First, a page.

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First Impressions – Caitlin

Being 3 weeks into my semester exchange, I think to say it’s been a lifestyle change wouldn’t do it justice. Of course I was expecting things to be different, however I’m not sure you can ever be truly prepared leave all friends, family and support network to travel halfway across the world to a country where they all speak a different language. In my first three weeks here I have already been presented with various challenges, such as having to change my flat (and squabble with my first landlord in Spanish – not easy) and learn to cook for myself (honestly one of the biggest obstacles I’ve had so far). However, in spite of this, the first few weeks have been a blast and I am loving south America!

Santiago – Living in Latin America

From the surface, the city of Santiago seems much like Auckland. It is a city with a similar climate, people making their daily commutes in rush hour traffic – a regular city by anyone’s standards. However, there are a few obvious differences:

  • The landscape

Chile is a country filled with beautiful scenery and Santiago itself is situated in a Valley, meaning it is surrounded by mountainous landscape. At first it felt a little strange to be in the centre of a bustling city and yet also be able to look up to see the large mountains looming over you. However, when the sun is going down and the edges of the peaks are all stained pink, it sure does make a beautiful view.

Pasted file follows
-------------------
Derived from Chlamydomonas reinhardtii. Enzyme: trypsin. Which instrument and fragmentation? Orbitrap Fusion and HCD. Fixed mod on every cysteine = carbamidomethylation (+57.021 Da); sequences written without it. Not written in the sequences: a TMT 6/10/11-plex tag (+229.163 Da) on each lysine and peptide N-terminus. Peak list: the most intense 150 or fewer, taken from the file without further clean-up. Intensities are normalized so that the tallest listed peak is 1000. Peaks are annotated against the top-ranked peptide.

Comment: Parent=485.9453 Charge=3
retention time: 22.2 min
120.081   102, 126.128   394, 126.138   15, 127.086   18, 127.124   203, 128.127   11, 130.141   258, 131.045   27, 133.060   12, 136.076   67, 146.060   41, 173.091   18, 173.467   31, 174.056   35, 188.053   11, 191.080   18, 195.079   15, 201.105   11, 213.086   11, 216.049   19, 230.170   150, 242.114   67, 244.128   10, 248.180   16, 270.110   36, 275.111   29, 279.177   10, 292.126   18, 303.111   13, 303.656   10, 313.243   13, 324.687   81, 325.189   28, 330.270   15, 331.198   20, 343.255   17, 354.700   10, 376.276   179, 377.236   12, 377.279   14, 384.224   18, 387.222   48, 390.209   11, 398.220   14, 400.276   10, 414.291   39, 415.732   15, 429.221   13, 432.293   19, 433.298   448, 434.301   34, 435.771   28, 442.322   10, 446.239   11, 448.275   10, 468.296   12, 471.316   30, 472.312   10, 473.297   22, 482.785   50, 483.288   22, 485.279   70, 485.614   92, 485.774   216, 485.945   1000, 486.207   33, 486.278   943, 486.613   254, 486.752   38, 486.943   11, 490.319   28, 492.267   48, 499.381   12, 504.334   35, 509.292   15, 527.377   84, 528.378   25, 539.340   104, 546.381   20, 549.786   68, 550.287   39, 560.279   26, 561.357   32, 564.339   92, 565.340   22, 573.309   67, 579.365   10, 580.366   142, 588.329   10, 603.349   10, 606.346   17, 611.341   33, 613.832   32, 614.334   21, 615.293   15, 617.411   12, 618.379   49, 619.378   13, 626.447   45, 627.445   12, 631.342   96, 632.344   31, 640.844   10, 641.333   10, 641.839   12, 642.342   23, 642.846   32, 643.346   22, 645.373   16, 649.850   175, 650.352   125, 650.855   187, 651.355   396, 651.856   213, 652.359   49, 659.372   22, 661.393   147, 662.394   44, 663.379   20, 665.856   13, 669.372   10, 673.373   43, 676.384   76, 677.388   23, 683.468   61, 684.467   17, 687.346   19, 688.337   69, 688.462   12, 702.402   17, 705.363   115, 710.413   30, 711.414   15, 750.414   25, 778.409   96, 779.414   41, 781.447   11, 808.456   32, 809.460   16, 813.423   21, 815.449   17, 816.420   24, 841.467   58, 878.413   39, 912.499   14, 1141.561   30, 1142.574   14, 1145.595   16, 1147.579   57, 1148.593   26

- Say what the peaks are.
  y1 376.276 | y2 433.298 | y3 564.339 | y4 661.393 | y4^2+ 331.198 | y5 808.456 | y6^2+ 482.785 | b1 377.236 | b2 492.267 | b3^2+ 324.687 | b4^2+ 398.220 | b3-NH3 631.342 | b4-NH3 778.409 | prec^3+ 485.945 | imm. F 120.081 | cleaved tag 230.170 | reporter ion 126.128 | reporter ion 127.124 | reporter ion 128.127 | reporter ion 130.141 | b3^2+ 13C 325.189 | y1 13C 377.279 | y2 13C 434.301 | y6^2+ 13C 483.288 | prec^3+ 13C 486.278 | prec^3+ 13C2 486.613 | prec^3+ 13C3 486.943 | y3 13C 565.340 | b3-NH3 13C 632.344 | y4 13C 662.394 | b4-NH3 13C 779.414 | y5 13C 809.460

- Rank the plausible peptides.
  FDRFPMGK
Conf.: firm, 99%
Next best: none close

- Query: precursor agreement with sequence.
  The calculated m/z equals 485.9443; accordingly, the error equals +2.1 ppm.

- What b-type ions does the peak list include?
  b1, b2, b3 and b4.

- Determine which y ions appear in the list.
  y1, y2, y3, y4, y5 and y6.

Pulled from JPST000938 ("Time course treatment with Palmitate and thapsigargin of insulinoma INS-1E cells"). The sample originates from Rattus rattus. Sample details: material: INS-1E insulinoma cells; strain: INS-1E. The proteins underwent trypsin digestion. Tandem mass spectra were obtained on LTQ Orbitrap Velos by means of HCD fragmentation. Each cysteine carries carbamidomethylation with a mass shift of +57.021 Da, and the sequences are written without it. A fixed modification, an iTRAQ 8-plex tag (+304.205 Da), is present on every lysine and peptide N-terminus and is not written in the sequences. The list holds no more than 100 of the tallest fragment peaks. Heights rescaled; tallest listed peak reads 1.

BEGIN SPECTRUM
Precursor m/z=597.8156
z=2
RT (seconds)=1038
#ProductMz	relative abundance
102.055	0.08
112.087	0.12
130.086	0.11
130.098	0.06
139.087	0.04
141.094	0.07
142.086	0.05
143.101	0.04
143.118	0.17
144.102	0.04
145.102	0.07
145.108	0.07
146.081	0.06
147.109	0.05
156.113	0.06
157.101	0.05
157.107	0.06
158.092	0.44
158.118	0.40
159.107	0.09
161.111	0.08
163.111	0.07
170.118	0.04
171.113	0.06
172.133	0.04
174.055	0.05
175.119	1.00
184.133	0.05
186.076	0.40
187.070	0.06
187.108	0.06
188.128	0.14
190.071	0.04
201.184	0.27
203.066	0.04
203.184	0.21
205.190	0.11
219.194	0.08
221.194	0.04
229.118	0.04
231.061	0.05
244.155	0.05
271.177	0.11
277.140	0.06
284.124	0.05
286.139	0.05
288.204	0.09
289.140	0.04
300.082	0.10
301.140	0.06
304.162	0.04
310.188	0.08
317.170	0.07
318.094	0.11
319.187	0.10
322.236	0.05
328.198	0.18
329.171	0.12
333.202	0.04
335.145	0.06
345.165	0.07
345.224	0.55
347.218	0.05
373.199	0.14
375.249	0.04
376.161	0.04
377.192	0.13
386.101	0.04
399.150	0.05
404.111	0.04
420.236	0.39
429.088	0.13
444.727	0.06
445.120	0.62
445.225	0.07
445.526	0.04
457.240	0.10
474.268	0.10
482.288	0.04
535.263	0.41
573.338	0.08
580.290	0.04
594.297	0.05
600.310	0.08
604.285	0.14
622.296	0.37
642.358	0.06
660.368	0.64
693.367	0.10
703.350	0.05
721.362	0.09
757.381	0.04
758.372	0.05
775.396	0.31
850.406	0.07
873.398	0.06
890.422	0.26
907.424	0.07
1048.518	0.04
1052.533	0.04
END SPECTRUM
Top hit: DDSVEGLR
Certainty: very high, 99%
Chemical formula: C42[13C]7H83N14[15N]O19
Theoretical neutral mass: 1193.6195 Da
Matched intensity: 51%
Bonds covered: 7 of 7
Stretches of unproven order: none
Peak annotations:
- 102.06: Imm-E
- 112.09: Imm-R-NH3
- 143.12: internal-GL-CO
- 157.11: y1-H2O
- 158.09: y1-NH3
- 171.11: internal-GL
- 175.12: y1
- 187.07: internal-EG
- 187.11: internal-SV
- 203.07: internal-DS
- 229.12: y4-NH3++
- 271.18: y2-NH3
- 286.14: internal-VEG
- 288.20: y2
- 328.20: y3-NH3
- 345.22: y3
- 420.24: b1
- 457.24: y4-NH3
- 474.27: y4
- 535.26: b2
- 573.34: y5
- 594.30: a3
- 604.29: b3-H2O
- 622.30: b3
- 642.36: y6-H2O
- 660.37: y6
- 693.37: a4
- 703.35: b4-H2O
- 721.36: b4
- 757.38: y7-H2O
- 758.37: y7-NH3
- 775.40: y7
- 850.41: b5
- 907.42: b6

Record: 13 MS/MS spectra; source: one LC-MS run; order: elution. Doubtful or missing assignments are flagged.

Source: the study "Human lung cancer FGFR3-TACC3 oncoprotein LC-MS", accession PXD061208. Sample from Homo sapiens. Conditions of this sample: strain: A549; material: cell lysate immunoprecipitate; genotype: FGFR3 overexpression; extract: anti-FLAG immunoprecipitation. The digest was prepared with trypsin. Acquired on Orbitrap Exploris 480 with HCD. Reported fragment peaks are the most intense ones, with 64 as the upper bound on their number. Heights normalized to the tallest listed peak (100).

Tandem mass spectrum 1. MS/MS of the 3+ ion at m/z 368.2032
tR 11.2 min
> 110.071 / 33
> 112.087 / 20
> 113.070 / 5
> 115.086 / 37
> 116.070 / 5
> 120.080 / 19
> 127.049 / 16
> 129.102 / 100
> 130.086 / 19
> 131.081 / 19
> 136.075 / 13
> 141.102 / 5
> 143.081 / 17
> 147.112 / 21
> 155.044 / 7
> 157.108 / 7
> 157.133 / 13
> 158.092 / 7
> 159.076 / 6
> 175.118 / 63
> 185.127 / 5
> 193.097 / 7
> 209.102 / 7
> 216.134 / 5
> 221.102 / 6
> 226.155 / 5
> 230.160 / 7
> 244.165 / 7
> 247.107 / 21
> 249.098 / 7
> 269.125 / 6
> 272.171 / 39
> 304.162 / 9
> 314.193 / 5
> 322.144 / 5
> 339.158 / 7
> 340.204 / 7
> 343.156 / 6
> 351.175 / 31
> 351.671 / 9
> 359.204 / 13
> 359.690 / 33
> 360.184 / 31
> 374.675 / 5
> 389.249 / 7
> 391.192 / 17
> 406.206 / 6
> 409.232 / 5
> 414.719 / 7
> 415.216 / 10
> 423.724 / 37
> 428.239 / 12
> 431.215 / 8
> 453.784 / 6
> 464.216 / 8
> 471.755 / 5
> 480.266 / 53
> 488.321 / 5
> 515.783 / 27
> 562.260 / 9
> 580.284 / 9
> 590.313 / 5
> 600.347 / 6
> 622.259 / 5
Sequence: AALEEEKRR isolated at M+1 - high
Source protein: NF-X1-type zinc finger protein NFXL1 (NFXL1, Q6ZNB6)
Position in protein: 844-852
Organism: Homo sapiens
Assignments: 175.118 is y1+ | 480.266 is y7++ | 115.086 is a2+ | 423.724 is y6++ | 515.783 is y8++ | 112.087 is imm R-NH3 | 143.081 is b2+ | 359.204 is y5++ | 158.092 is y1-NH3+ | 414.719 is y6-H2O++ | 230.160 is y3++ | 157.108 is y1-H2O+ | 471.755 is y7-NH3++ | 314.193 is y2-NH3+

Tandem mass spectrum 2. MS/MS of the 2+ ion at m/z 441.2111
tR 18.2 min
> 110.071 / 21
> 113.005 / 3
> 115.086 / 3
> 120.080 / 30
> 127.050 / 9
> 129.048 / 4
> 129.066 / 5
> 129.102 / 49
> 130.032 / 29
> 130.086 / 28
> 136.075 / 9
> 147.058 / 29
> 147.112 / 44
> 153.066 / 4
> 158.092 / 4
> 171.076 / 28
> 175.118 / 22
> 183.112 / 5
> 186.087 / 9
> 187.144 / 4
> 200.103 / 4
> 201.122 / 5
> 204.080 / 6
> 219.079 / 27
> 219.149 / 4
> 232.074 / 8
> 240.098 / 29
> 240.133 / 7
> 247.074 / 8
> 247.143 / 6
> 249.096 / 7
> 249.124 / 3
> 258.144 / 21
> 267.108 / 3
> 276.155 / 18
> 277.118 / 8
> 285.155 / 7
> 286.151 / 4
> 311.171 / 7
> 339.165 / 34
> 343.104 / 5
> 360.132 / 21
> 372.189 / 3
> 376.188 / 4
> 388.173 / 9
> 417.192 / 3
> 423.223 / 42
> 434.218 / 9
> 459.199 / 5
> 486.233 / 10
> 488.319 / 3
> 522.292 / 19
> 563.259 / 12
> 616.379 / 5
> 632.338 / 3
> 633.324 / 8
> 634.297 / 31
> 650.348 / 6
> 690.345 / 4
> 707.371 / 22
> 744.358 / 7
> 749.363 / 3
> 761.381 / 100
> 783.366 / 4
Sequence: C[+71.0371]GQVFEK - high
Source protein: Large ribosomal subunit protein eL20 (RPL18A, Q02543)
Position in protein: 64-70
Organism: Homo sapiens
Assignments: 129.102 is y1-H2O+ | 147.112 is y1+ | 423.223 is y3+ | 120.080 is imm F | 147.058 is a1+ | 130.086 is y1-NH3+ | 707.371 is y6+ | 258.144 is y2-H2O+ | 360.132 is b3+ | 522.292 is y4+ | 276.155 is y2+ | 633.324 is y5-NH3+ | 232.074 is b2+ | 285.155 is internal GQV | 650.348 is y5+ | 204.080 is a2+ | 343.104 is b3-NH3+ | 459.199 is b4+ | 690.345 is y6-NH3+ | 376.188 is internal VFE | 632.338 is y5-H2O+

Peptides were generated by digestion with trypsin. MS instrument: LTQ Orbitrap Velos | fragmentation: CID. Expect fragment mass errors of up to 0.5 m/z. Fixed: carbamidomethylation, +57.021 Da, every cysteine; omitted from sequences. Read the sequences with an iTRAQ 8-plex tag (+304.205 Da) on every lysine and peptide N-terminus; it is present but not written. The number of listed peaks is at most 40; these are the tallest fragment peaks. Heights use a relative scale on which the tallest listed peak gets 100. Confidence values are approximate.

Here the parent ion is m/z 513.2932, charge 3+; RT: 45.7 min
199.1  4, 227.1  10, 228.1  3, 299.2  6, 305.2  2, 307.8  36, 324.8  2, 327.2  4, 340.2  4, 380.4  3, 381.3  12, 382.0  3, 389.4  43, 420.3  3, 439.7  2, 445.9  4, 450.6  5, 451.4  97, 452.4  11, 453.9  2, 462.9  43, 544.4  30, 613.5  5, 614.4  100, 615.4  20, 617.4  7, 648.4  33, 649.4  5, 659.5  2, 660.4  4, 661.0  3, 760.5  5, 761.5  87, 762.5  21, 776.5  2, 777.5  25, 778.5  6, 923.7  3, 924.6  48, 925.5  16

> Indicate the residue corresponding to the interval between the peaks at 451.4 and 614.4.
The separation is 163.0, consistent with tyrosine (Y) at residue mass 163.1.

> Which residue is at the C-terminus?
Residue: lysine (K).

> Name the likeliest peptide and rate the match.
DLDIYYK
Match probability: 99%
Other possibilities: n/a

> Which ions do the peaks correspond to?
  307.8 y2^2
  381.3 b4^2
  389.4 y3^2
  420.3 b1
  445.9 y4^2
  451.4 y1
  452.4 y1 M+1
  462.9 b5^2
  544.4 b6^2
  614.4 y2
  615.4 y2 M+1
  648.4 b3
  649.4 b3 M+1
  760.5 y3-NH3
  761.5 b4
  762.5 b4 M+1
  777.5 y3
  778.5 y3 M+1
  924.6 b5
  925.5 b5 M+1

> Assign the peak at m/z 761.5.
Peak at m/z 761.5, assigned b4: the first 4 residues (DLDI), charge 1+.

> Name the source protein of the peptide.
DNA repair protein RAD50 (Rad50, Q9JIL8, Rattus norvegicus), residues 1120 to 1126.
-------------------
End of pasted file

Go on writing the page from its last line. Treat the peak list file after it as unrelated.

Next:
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  • The people

There are just many more people. Attempting to brave the underground metro during peak hour traffic (7:00 – 9:00PM) is overwhelming to say the least. I am consistently amazed at the amount of people they continue to cram into the metro cart when I am sure there is no physical space left.

  • The language

This is undoubtedly the biggest adjustment I have had to make. You really don’t appreciate the ability to express yourself freely until you are placed in a world where every sentence takes three times more brain power and you are often cut short halfway through a phrase due to lack of vocabulary. Since my arrival in Santiago I have spoken very little English, as only Spanish is spoken both in my classes and in my house. In fact, being able to write this blog in English feels luxurious! However, every day I am improving and learning more!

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While I have only been here a short time, I have also attempted a taste at local culture by attending a football game with a group of Chilean friends. Therefore, believe me when I testify to the amount of passion the Chileans have for football. They did not stop singing, at the top of the lungs, for the ENTIRE game, no matter what was happening on the field. It sure was a memorable experience.

In conclusion: this city seems to offer the perfect amount similarities to home, so as not to be too scary, but also the right amount of differences to make it a challenging new adventure. I am happy to say that I have now settled in, have learnt the routes around my alti-left wing university, and most importantly have met a great bunch of people both in my house and through the exchange network! I look forward to what the next 4 months will bring!